I'm confused about this, specifically the spacetime interval.
A timelike interval is one in which 2 events can be related to each other in a given reference frame within its light cone, that is, it is an interval where the 2 events can be related by signals slower than the speed of light.
A spacelike interval is one in which an event within the frame's light cones is connected with an event outside the light cone, thus, the 2 events are entirely unrelated.
Now what I'm confused about, is that if an event happens in space (say the sun exploded) it takes the light 8 minutes to reach Earth, then it would affect Earth where there is another event inside Earth, 8 minutes later.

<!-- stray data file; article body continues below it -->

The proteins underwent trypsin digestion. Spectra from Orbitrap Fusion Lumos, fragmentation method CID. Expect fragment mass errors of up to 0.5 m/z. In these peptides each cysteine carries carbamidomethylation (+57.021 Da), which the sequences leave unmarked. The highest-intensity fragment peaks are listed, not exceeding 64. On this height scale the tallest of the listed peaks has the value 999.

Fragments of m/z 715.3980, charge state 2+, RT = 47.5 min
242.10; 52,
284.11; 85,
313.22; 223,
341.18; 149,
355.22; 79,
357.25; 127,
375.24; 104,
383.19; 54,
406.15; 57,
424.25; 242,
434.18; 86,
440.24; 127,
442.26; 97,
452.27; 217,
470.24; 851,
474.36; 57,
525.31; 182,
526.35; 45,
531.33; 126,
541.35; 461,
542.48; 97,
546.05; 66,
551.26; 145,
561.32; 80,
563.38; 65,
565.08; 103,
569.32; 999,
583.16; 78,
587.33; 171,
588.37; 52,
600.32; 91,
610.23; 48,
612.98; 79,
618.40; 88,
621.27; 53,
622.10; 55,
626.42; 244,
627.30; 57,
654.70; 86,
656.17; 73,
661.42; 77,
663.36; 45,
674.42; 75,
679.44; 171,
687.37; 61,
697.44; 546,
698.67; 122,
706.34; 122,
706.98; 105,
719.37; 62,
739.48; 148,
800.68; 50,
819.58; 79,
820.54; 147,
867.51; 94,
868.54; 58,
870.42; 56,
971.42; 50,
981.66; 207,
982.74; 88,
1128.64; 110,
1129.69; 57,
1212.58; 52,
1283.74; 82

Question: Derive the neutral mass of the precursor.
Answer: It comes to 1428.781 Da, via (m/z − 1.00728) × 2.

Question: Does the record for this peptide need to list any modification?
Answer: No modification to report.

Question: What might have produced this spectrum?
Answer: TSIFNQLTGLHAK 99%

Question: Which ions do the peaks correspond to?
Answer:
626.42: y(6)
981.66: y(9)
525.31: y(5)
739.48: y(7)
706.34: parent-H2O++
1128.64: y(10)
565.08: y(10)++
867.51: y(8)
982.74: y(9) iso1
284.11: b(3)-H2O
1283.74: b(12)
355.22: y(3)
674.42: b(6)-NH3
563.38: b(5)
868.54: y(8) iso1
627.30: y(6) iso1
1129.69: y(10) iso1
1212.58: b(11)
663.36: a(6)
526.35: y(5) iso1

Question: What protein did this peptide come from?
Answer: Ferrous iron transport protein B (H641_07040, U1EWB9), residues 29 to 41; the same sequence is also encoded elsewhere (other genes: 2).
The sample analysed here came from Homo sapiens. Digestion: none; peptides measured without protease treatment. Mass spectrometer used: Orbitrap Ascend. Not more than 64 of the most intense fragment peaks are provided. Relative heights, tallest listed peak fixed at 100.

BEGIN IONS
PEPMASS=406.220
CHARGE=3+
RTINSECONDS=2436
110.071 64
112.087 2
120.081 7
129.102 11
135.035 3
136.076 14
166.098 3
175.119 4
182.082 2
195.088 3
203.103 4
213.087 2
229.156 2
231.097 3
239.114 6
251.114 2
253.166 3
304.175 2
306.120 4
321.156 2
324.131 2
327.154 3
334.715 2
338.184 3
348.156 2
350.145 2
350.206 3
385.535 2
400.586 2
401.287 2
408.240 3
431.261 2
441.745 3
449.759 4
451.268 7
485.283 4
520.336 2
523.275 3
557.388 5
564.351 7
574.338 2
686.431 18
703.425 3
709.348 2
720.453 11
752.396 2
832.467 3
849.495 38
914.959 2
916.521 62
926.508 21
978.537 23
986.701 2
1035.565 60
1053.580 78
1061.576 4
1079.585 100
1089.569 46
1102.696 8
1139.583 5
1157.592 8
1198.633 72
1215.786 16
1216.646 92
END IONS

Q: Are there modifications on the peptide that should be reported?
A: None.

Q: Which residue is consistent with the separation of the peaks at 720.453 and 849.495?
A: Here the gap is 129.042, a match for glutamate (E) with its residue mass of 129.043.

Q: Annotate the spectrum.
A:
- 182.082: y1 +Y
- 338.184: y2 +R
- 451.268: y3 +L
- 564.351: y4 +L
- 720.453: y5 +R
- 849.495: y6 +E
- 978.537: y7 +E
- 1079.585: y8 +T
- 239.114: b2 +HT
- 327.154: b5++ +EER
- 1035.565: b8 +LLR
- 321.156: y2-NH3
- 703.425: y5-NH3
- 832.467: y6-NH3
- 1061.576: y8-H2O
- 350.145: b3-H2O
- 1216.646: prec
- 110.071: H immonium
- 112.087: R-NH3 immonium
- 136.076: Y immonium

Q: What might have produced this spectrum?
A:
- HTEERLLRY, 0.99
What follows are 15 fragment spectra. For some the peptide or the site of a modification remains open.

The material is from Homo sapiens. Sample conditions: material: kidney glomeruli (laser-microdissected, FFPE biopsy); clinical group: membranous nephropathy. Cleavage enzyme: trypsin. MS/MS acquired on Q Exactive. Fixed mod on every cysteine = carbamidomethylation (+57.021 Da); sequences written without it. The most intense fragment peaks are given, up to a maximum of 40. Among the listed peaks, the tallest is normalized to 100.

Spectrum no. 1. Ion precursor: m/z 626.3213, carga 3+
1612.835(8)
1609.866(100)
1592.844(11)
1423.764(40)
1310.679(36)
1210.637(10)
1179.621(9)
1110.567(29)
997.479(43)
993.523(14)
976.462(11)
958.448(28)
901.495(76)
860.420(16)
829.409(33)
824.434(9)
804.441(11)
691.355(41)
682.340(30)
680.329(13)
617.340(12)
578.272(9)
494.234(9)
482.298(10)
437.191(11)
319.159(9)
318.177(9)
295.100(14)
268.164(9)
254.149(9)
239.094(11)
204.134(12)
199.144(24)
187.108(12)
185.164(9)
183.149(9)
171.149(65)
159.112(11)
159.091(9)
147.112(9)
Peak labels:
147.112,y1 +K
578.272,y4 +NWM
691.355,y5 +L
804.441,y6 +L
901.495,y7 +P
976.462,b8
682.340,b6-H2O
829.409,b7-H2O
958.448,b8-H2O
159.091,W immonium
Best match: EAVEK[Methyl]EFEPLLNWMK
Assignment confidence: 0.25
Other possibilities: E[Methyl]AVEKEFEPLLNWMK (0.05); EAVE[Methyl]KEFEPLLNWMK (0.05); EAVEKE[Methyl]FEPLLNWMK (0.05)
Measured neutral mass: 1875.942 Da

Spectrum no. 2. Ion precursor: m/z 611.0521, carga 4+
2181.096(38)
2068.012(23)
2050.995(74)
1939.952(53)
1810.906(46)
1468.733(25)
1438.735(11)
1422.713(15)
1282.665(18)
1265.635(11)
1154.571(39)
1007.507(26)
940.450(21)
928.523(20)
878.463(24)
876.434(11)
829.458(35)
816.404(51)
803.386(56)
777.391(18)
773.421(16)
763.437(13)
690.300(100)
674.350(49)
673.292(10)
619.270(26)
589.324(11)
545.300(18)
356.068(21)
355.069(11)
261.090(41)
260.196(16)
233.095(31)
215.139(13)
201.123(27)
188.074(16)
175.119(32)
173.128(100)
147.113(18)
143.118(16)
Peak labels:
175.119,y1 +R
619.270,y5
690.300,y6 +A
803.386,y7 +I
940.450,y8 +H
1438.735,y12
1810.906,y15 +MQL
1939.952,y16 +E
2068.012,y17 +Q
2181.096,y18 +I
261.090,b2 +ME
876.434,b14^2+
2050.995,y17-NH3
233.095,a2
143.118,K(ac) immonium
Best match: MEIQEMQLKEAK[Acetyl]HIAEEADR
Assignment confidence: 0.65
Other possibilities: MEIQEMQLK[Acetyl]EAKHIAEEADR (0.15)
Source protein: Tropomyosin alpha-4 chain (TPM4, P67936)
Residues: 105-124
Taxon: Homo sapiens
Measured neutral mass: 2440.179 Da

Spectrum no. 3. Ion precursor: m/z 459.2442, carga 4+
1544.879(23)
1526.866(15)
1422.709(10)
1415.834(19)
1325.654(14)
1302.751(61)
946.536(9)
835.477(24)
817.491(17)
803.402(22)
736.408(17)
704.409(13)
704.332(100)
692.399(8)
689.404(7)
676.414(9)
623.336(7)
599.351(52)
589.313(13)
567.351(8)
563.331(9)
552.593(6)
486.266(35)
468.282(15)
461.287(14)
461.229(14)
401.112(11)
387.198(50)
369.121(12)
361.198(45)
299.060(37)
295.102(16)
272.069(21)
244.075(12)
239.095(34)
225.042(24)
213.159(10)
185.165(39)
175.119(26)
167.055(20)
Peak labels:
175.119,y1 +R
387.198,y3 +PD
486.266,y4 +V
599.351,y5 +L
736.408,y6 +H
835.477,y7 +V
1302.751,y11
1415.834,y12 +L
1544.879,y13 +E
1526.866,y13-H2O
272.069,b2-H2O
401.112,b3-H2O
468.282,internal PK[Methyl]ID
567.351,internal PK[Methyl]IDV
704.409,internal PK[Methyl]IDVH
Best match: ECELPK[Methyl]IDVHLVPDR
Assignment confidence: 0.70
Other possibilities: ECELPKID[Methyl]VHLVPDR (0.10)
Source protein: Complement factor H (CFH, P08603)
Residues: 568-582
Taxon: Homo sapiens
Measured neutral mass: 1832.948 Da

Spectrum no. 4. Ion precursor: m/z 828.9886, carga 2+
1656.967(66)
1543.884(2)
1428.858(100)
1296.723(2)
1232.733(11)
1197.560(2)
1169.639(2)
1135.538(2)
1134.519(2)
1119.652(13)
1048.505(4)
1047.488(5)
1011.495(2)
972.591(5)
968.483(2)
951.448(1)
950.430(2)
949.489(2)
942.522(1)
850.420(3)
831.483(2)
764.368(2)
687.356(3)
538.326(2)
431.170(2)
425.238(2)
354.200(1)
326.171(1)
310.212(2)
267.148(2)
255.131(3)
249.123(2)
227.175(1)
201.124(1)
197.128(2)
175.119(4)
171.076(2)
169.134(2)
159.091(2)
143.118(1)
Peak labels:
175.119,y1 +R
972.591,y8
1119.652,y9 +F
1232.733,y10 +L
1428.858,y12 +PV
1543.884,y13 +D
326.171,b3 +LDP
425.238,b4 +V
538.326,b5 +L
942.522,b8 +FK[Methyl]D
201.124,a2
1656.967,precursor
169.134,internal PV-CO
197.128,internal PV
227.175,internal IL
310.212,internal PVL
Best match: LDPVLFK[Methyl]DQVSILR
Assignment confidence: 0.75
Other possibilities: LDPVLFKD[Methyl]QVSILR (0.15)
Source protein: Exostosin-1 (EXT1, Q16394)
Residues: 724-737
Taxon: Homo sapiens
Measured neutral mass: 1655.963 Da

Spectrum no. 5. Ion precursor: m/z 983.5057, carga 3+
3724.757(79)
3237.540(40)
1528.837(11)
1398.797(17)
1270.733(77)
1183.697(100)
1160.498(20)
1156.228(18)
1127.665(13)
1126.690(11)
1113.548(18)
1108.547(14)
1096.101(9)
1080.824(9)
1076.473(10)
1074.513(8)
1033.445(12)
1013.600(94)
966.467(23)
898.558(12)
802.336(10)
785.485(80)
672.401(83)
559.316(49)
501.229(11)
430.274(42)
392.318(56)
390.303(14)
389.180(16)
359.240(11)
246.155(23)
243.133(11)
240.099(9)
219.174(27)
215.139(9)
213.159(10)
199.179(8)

So that means that the sun explosion will eventually affect any event on Earth, so how are both events 'entirely unrelated'?
How I think it should be, is that the interval is spacelike before light reaches Earth then it becomes timelike once it affected Earth, is that correct? Can I have a good physical intuition about this rather than a mathematical answer, please?